November PAD – Day 8

The prompt today called for a “thing” poem  — an ode of sorts to an object. The first thing I thought of was the very thing  (and people) supporting me while I write.

8.

The back is made of honey brown slats that cross over one another. A number sign, hashtag dining room chair. Cushion stuffing crushed and pushed to the side after several years of wear. We chose these chairs for the forgiving upholstery. The kind of nondescript mottled brown and burgundy that can hide squashed tomatoes, glops of spilled yogurt and marks left by tiny, greasy fingers. Our  daughters have spent many hours on these chairs, and I’ve spent much breath telling them to sit, not stand, because it’s time to eat. Time to be together. Reinforced by your handiwork — extra wooden blocks supporting the bottom, though it still cracks and wobbles when we sit down, fragility forgotten and confidence heavy. Not built to last, but we are.

 

PAD 2017 – Day 21

Today’s Writer’s Digest prompt asked poets to pick an object and use that as the title of the poem. The NaPoWriMo prompt asked for recollections of things overheard, a snippet of speech or a phrase remembered from childhood. While I didn’t come up with one specific saying, I was reminded of all the things I overheard when I visited my Dad while he recovered in hospital last summer.

 

Privacy Curtain

 

They call it that,

but it offers none. Worse,

an illusion that what happens

behind it, what’s said,

has no will to wander

through the gap.

 

Third day at the hospital, watching Dad sleep.

I make guesses about the other three patients in

this room by the sound of the people who visit them.

Learn by what’s said and what isn’t.

Overhear the doctors, who rarely lower their volume,

even for the worst news.

 

I can see feet under the curtains, swollen and bare

or cloaked in blue paper slippers, hospital issue.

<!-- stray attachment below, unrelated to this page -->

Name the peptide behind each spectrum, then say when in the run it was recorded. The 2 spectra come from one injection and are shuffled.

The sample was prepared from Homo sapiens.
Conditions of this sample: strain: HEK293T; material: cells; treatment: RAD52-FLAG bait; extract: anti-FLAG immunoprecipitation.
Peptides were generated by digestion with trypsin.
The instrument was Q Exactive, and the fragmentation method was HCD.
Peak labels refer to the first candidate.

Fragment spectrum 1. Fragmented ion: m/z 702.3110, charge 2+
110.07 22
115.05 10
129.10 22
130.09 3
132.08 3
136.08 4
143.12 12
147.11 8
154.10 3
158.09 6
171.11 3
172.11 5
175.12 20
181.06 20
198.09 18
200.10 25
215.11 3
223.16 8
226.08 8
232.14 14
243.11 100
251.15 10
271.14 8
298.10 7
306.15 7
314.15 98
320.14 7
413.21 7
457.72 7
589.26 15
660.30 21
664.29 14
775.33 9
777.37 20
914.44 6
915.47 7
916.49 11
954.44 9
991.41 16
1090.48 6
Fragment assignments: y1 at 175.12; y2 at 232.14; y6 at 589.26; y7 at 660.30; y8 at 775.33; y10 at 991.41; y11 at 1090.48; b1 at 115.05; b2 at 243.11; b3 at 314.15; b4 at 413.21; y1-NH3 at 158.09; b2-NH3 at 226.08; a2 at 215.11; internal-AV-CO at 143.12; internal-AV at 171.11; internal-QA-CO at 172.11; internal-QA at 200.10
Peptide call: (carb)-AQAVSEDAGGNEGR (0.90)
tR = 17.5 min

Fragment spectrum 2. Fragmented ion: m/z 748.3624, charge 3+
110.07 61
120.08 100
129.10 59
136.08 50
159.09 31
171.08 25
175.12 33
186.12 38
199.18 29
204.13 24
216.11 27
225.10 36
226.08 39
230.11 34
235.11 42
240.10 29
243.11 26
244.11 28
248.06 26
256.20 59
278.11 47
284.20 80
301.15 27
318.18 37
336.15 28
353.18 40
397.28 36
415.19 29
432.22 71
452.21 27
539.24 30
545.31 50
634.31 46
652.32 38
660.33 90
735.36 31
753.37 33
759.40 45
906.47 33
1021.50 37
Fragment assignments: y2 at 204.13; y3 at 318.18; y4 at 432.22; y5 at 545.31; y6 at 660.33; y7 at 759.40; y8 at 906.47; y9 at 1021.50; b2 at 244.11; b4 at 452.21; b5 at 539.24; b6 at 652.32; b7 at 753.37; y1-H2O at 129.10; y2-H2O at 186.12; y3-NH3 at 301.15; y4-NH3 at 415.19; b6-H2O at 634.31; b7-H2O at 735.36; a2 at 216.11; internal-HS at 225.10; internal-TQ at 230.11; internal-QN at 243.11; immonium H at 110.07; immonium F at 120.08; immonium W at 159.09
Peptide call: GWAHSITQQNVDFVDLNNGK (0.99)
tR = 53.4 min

So slippery that even a younger woman mimics

the mumble step of an old man on old legs.

 

How often do they wash these curtains?

When someone goes, before someone comes,

I’ve seen the efficient mop of floors, swabbed mattress,

every knob and rail on the bed wiped clean.

But the curtains left untouched. Germs lurking,

a bit like me, but more at home.

 

A pregnant nurse peeks through Dad’s curtain,

belly first, then smile, nodding to me as she

attends to him while he sleeps.  Checks the IV line,

his catheter bag, the incision on his stomach,

the one he proudly showed me.

Like he needed a witness

to his own survival.

 

He’s so still now, really resting. Reprieve

from the fitful tossing, twitching of yesterday.

That moment when his eyes fluttered open,

and neither of us recognized each other.

I started to sing a lullaby then,

something Mom used to sing to me.

Didn’t even care who might be on the other side

of the curtain, listening to each exposed note.

 

Today’s Alberta poet is Shawna Lemay from Edmonton. I have had the pleasure of reading several (though not all) of Ms. Lemay’s books, and look forward to her frequent blog postings, which always seem to contain such wisdom, and inspire a sense of serenity. Her poems often evoke the same feelings, though there is humour, and truth and fragility in them too. One of my favourites is “Skinned“,  from the book Blue Feast.